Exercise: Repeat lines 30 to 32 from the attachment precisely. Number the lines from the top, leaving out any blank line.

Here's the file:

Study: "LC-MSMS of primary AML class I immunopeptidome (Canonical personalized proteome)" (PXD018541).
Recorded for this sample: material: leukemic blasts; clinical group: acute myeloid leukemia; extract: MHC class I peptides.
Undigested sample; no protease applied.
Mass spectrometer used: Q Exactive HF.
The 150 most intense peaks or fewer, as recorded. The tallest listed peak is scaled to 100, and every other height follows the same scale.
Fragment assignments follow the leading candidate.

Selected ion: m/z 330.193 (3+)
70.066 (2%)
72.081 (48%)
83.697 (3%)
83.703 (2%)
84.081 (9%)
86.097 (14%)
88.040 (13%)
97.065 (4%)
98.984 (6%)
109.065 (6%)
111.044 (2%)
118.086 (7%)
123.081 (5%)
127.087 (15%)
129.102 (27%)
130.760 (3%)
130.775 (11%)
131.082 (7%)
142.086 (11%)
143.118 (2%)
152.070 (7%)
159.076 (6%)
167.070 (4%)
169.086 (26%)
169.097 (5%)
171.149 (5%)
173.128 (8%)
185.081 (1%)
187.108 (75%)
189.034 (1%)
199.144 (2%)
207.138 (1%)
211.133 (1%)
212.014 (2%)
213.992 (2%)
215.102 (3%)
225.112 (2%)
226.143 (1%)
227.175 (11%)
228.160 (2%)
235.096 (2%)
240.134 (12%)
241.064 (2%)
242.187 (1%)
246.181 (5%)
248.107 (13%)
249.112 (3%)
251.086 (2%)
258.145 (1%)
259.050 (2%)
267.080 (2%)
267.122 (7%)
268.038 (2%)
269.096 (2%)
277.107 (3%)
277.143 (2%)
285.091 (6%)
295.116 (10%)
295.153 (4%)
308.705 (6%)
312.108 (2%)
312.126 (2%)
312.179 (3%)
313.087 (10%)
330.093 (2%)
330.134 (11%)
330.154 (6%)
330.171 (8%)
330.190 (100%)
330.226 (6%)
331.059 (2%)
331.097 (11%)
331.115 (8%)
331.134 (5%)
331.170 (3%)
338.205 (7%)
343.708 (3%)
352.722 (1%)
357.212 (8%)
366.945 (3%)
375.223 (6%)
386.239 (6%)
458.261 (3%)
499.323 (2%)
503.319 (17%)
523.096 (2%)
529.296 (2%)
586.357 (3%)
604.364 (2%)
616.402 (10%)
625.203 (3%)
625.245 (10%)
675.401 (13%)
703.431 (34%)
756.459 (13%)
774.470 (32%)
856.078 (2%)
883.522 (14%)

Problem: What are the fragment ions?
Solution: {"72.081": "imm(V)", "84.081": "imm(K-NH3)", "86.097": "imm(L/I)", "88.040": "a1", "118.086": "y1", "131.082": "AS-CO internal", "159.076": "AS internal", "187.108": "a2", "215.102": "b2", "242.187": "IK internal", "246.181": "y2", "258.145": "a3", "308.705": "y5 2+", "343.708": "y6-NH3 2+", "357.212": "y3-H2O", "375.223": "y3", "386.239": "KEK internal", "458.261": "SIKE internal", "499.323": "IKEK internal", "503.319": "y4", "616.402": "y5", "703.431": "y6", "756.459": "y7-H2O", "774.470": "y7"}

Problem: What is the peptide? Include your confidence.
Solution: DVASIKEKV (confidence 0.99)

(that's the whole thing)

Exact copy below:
167.070 (4%)
169.086 (26%)
169.097 (5%)